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Health gets $16 billion over six years - but key election promise missing

Adam Pearse,
Publish Date
Thu, 30 May 2024, 2:44pm

Health gets $16 billion over six years - but key election promise missing

Adam Pearse,
Publish Date
Thu, 30 May 2024, 2:44pm

  • The Government has allocated more than $16 billion across the next three Budgets for health services and cost pressures.
  • National has failed to fund 13 promised cancer drugs, breaking a key election pledge.
  • New funding enhances emergency department security and extends free breast cancer screening up to age 74.
  • Follow our live coverage of Budget 2024 here.

More than $16 billion is set aside by the Government for the next three Budgets to address health cost pressures and maintaining services, while new funding expands free breast cancer screening and emergency department security.

However, absent from health funding in today’s Budget was National’s commitment to start funding 13 new cancer drugs from this year, breaking a promise it took to the election which Finance Minister Nicola Willis admits she regrets.

Over the next four years, $3.4b of new funding has gone towards hospital and specialist services, with another $2.1b for primary and community care.

The spending will form the platform for the Government to achieve ambitious health targets including faster cancer treatment, improved childhood immunisation levels and shorter stays in emergency departments.

Spending to address health’s significant cost pressures has been set out for the next three Budgets or until the 2029/2030 financial year - $5.72b this Budget and $5.48b as pre-commitments against each of the next two Budgets, totalling more than $16b.

One health promise National did uphold was to extend free breast screening to women up to 74 years old - but in a staged approach. The current free screening age range was 45-69.

It required $24 million in operational funding over the next four years and a further $7.2m in capital funding over 10 years. It would enable an additional 40,000 mammograms each year once fully implemented, alongside extra necessary infrastructure.

Another of National’s central health commitments before the election was missing, however - to fund 13 new cancer drugs that were recommended by the Cancer Control Agency.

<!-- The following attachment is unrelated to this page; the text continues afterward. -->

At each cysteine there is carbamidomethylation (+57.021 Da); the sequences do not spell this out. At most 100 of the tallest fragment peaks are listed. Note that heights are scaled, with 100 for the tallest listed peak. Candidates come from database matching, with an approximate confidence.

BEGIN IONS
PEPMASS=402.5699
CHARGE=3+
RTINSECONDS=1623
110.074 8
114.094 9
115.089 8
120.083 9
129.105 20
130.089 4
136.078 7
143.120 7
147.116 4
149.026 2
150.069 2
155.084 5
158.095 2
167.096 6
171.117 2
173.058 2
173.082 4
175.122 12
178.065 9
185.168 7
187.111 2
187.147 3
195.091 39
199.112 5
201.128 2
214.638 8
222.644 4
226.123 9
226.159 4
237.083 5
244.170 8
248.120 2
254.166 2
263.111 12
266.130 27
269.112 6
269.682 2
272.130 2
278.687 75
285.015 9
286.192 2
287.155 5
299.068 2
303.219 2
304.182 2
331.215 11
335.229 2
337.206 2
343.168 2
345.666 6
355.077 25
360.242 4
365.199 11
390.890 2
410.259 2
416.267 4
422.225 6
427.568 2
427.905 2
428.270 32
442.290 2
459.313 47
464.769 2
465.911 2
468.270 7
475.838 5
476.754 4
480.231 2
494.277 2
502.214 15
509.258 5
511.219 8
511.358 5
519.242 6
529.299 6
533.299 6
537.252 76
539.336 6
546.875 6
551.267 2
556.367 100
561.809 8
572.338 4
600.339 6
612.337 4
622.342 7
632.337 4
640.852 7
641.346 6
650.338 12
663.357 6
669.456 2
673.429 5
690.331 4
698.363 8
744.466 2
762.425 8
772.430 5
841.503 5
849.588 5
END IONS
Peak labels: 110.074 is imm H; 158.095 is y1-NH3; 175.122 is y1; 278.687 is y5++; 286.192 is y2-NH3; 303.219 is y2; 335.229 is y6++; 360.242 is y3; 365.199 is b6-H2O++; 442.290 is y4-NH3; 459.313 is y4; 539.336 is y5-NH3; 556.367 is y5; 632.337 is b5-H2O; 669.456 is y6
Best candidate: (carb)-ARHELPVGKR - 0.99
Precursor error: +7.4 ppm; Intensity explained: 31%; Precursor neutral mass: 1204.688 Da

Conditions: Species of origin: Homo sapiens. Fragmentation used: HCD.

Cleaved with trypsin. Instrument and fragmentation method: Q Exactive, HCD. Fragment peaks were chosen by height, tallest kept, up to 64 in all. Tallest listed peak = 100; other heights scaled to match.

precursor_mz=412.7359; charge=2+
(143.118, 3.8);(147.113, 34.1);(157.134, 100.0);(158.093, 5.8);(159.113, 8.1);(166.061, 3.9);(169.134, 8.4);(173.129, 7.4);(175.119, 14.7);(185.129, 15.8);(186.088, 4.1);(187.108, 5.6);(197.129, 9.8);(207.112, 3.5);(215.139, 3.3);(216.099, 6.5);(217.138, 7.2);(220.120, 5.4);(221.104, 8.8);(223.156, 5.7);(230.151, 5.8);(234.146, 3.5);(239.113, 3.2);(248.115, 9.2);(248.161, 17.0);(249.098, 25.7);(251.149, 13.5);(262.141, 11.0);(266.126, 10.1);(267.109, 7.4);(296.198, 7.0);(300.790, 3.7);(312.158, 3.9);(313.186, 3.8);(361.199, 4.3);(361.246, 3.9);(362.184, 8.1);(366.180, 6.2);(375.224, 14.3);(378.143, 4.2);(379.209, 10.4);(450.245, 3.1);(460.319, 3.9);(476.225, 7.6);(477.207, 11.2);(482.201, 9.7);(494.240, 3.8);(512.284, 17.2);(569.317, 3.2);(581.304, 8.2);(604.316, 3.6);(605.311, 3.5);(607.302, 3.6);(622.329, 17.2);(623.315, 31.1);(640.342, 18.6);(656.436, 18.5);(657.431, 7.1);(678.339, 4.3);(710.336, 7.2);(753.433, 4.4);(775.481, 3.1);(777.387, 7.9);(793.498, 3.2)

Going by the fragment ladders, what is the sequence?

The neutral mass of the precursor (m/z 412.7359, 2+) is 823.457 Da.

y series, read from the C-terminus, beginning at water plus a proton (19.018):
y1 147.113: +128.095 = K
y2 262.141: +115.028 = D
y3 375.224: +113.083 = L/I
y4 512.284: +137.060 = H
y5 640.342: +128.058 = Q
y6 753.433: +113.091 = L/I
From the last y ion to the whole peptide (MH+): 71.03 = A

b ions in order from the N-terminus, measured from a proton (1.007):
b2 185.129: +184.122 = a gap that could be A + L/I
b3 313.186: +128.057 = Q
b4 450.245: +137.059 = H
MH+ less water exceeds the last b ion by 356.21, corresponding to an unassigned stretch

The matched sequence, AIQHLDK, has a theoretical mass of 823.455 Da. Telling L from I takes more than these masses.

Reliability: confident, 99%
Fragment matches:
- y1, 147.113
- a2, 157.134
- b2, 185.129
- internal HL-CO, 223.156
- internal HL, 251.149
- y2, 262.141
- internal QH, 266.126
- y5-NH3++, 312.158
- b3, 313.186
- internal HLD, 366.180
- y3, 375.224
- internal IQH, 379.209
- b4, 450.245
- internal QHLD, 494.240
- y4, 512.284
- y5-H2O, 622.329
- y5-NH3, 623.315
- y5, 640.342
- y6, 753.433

National’s pre-election manifesto said it would cost $280m over the next four years, with $70m of that funding starting in the 2024/25 financial year.

Speculation had grown that National was shifting away from funding the new drugs, given Health Minister Dr Shane Reti recently said the promise would be honoured only when the funding was available.

Finance Minister Nicola Willis said her Government was committed to expanding access to cancer drugs and was disappointed the 13 new drugs couldn’t be funded from this Budget.

“We regret that it hasn’t been possible in this Budget.”

She explained the policy would have made a “fundamental change” to how the national drug buying agency, Pharmac, operated in that the agency traditionally had control over what drugs it purchased.

However, Willis said she was “determined” to deliver on National’s promise.

Emergency department (ED) security also received a boost in the Budget, building on the Government’s spending to increase security over the summer.

Almost $31m over the next four years would provide an extra 44 full-time security staff in eight “high-risk” EDs - Waitākere, North Shore, Auckland City, Middlemore, Waikato, Wellington, Christchurch and Dunedin hospitals.

Another 10 staff would be funded to provide support anywhere across the country following serious incidents or during peak holiday periods.

During the summer, the Government spent $5.7m to employ 200 more security staff, given more security incidents occurred during the holiday period. That was scaled down in later months.

The Government has followed through on a National promise to reinstate the $5 prescription co-payment, which was scrapped by the previous Labour government. The re-directed money was originally intended to pay for the 13 new cancer drugs.

Instead, Reti confirmed the $116.1m over five years saved by the Government not covering that fee would be “reinvested into frontline services”.

The co-payment would be covered for those under 14 years old, people over 65 years old and Community Services Card holders.

Willis said Reti was advancing work to upgrade IT systems in pharmacies to allow “high health users” to be exempt as well. Willis defined a high health user as living in a household that accessed more than 20 prescriptions in a year.

Adam Pearse is a political reporter in the NZ Herald Press Gallery team, based at Parliament. He has worked for NZME since 2018, covering sport and health for the Northern Advocate in Whangārei before moving to the NZ Herald in Auckland, covering Covid-19 and crime.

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